Panorama researcher leaked data on secret army unit in NI

Jul 3, 2014

Security of one member of controversial Military Reaction Force has been compromised by leak


A researcher who spent just five days working on a Panorama programme for the BBC has compromised the secrecy surrounding a secret British Army unit which acted "like a terror group" during the troubles in Northern Ireland.

The identity of at least one former member of the Military Reaction Force (MRF) was contained on a memory stick that the researcher deliberately leaked. Names of other senior military figures may also have been included.

The MRF was a shadowy unit which some opponents allege was an 'execution squad', a label denied by ex-members. However, one former soldier told Panorama: "We were there to act like a terror group." Members therefore spoke to the programme on condition of anonymity.

The "inexperienced" researcher wanted to leak information about a different Panorama programme that dealt with alleged corruption at Tower Hamlets Council. She may or may not have known that the stick also contained data about Northern Ireland, says The Independent.

The researcher gave the data stick to the office of the mayor of Tower Hamlets, Lutfur Rahman. Rahman, a Bangladeshi, is facing a government inquiry started after Panorama claimed he had improperly channelled grants to Bangladeshi groups.

The Independent reported previously that the "junior researcher, who was of Bangladeshi background" claims she was "acting on her conscience and in the public interest" in giving the entire file assembled by the filmmakers to Rahman.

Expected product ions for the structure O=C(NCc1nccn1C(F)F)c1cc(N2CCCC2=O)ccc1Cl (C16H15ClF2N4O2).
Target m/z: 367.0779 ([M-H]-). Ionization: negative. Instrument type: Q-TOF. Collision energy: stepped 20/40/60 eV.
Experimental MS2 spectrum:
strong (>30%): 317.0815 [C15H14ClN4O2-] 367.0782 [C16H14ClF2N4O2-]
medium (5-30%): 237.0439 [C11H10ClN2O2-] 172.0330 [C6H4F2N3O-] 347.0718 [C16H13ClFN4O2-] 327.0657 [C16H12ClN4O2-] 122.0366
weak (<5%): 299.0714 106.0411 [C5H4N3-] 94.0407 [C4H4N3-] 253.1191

Concerned that data protection law may have been violated, the Information Commissioner's Office (ICO) is investigating the leak, made while the researcher was working for respected independent production company Films of Record, headed by veteran documentary maker Roger Graef.

The researcher is understood to have believed that the Tower Hamlets programme, titled The Mayor and Our Money, was unfair. She told The Independent: "My basic point was that this is damaging to the Bengali community."

The newspaper says Rahman's office reviewed the material on the stick through its lawyers and adds that the copy of the file has "now been destroyed".

It is not certain how the Tower Hamlets file came to contain secret information about Northern Ireland from a programme made by a different production company, Twenty2vision. One possibility is that the BBC forms due to be filled in when secret filming was planned were supplied to Films of Record before the data entered for the other film had been removed.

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So this Bangladeshi researcher thought the program was unfair because it could prove damaging to the Bangladeshi community. By her standards then any criticism of her community is effectively off limits. And this is cultural enrichment.